The GUARD decider's children are then decided, one is activated,
 and that path becomes the new active path through the tree.  Next
 tick, only FLEE's Decide will be called in the ROOT group, because
 only FLEE is higher priority than GUARD.
 To extend the walkthrough one step farther, if, within its Tick, the
 EAT_FOOD behavior decides it no longer wants to run, it returns
 false and the group does a "masked redecide", meaning that the other
 children in the group are given a chance to Decide, but the child
 who failed is masked out of this decision step.  If one accepts,
 then the old path is deactivated and the new child is activated.  If
 none accept, the group decider pops back up a level and another
 masked redecide occurs, but now at the ROOT group level, with EAT
 masked out for this tick.  This gives IDLE a chance to activate.
 
 S02: Design Principles
 ----------------------
 
 There are a few design principles that permeate the whole system:
 1.  Clear, monolithic, and static declaration of the tree of states.
     As you'll see below, the declaration syntax of the state machine
     is highly C macro-driven and can be statically defined at file
     scope in a way that tries to make the overall structure of the
     tree visible at a glance, so it is fairly self-documenting.  The
     actual behavior function code itself can be in multiple files or
     anywhere you want it, but the tree structure should be declared
     in a single block of definition statements like below.  This
     architecture has the side benefit of compiling extremely
     quickly.
 2.  Avoid O(n^2) coupling of behaviors by brute force, and make the
     brute force execution efficient.  The entire active part of the
     tree is ticked every frame, which--in the case of the common
     prioritized list group decision policy--means all designated
     higher priority behaviors get a chance to interrupt the current
     active behavior before it is ticked.  This frees a behavior from
     having to know about other behaviors or unrelated external
     stimuli; if a more important behavior is supposed to activate,
     it will activate naturally due to the flow of decision making.
     Various flags and masks allow this ticking to proceed without
     even calling functions a lot of the time.
 
 3.  Easy visualization and debuggability.  Because a tree is a
     static plain C struct data structure with no need for a dynamic
     initialization/construction phase or allocations, it is clearly
     visible in the debugger watch window at any point during
     execution, with full named symbols even in optimized builds.
     Also, multiple runtime visualization tools are provided to
     display the entire tree, the active path through the tree, and
     hookable debug output with 5 debug levels of output detail,
     covering everything from outputing only changes in the active
     state, to full output of every decision result.
 4.  No boilerplate code.  Just about everything in the BT system has
     defaults and custom creation macros, so you should only ever need to
     write code that actually does something for your AI.  If you
     have a behavior that only needs to Tick, you don't have to write
     default Activate/Deactivate functions that simply return, or
     vice-versa if you only want Activate/Deactivate but don't need
     to Tick, etc.
 5.  Diagonal design.  As Larry Wall says, orthogonal design is
     totally overrated.  You don't want to travel in right angles,
     you cut across and go direct.  There is more than one way to do
     just about everything in the BT system.  This is flexible, but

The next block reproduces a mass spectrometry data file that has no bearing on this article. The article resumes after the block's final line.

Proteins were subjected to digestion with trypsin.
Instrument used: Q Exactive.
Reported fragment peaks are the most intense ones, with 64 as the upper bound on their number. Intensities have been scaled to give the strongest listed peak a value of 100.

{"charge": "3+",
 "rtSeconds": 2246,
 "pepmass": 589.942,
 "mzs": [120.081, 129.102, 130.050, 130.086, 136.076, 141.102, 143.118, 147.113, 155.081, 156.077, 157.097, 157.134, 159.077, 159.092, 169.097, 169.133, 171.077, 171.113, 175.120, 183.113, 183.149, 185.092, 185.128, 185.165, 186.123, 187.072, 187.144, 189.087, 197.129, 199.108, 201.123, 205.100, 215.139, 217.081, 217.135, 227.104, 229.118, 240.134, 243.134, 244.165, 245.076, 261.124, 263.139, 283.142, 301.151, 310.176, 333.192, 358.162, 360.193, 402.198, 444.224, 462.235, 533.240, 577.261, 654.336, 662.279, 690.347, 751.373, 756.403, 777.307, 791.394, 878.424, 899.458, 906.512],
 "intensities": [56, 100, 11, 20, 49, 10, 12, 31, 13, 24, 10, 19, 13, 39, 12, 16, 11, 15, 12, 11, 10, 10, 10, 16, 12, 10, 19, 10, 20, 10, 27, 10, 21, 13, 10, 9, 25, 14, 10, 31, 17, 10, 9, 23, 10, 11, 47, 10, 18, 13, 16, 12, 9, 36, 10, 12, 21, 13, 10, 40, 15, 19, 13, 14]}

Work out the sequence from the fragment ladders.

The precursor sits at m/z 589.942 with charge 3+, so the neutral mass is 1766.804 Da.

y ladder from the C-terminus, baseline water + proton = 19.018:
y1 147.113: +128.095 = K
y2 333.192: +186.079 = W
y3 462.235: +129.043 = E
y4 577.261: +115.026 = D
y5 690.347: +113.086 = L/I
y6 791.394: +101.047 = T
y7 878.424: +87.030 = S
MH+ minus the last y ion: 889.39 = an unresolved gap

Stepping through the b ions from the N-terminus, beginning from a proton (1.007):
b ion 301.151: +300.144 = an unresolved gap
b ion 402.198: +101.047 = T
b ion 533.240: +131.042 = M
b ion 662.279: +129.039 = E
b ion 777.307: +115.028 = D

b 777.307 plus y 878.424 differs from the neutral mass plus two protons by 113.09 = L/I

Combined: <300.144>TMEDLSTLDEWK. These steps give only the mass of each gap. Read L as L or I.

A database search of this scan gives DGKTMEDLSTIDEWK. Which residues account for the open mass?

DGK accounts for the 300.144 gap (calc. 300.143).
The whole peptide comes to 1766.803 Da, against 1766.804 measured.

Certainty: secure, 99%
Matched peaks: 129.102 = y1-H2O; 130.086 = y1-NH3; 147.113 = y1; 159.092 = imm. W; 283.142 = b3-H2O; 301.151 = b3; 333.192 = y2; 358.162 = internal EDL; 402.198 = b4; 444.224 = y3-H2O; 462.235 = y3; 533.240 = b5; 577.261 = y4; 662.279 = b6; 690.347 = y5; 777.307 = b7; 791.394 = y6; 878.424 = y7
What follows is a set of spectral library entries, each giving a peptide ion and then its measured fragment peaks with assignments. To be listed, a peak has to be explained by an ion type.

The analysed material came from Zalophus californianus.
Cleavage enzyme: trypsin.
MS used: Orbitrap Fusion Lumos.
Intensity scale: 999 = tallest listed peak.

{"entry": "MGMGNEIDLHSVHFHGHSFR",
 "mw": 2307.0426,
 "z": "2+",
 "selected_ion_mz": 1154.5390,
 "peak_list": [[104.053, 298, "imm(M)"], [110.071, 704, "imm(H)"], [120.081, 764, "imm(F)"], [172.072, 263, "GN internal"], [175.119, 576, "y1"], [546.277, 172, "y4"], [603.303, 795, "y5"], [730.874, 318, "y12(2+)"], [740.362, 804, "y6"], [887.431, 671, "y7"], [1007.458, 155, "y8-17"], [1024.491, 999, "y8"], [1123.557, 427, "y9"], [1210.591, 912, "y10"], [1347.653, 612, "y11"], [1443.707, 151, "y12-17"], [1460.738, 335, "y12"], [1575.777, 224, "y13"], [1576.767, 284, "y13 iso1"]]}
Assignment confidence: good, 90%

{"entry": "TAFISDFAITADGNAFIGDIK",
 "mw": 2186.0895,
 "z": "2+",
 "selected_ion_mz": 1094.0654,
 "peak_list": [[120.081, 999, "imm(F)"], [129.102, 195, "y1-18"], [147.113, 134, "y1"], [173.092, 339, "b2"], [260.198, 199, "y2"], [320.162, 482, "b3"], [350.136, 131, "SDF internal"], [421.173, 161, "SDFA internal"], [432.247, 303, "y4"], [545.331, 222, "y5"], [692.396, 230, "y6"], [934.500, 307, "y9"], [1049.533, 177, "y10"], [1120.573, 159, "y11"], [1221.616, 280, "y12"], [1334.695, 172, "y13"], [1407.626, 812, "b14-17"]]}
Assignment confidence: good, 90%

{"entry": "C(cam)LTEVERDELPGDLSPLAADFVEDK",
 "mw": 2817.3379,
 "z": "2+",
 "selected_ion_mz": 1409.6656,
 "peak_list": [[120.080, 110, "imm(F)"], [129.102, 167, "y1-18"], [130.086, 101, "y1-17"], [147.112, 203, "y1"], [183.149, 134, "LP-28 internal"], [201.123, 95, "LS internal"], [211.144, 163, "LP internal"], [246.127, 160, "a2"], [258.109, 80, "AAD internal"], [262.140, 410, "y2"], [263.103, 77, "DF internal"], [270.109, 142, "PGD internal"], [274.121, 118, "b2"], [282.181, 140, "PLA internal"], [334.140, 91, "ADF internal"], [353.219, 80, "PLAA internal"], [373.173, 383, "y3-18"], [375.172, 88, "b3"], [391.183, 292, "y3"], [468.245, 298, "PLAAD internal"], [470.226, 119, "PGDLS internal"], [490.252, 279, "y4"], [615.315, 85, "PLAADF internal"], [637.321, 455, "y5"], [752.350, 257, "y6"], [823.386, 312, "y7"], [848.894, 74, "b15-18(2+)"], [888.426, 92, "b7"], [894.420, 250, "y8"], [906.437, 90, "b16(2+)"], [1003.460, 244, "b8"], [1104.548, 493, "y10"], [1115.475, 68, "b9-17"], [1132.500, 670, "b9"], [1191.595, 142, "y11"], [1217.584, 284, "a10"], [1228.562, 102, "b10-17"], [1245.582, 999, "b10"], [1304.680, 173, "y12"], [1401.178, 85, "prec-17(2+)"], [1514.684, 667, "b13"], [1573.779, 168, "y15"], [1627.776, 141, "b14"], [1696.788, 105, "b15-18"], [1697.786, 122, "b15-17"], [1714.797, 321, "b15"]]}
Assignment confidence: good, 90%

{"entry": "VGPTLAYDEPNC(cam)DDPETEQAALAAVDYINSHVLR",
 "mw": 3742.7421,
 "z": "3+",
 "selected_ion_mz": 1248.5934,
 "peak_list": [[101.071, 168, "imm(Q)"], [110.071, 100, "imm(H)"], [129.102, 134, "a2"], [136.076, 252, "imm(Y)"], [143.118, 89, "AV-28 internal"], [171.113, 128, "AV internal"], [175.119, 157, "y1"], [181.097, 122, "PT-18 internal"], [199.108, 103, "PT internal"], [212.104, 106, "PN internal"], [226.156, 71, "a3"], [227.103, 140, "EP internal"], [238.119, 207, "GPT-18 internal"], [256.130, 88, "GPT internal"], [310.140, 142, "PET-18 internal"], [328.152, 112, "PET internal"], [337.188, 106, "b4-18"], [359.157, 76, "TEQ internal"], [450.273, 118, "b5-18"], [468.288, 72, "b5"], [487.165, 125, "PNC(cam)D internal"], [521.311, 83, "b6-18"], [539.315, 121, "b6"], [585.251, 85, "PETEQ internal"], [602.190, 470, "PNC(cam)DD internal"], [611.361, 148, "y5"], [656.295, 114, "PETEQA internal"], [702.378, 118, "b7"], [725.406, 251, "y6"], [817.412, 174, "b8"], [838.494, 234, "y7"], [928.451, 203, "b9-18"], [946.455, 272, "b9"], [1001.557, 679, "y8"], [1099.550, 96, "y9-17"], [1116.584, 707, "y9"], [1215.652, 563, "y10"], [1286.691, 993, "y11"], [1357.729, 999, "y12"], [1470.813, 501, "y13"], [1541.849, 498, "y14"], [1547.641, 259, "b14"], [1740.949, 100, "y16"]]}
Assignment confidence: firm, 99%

can be confusing.


 S03: Differences From Halo's Behavior Tree AI
 ---------------------------------------------
 
 This BT system is basically trying to be "version 1.5" of Halo's AI
 system.  The Halo system is documented in the Gamasutra article
 "Handling Complexity in the Halo 2 AI" by Damian Isla, mirrored in
 this directory as halo_ai_isla.htm.  I talked with the Halo guys a
 bunch about their current system, and then brainstormed with them
 about how to improve it since we were starting from scratch.  This
 system is the result.  The Halo guys were incredibly helpful and
 open with sharing detailed information about their system, and its
 pros and cons, and this system owes much to them.
 The Halo paper is slightly misleading in one key area: their tree is
 actually completely static.  Impusles and stimulus behaviors are not
 inserted into the tree at runtime, they are simply checked every
 tick like everything else, it's just that they won't fire until the
 conditions for them to fire are present.  This is conceptually like
 they are inserted dynamically, but in fact the tree structure is
 compile-time static.  Our system is the same.
 The biggest difference between the two systems is that we separated
 out the concept of a "decider" from a "behavior".  The Halo tree is
 all behaviors (group/mutex or regular) and impulses, and impulses
 can jump to behaviors to activate them at different priorities.  We
 unified the impulses and group behaviors into deciders, and the
 behaviors are completely separate.  This lets us reuse behaviors in
 multiple places in the tree like impulses do, without having a
 separate type.
 There are a bunch of minor differences as well (we don't check
 preconditions on already active deciders, Halo does, etc.), but the
 concepts and design principles are basically the same.


 S04: How Deciders Decide
 ------------------------
 Conceptually, a decider has a Decide function that gets called, and
 depending on the group policy, the floating point return value of
 the Decide function indicates whether the decider will activate.
 In practice, there are a number of options available for deciders.
 The specific code expression of these options will be shown below,
 so this section will only give an overview.
 
 1.  There does not need to be a Decide function.  If it is 0, then
     it is semantically the same as if it had returned 1.0.  This can
     be used by itself to make a decider that always accepts, say as
     the last entry in a priority list, like IDLE in Figure 1, or it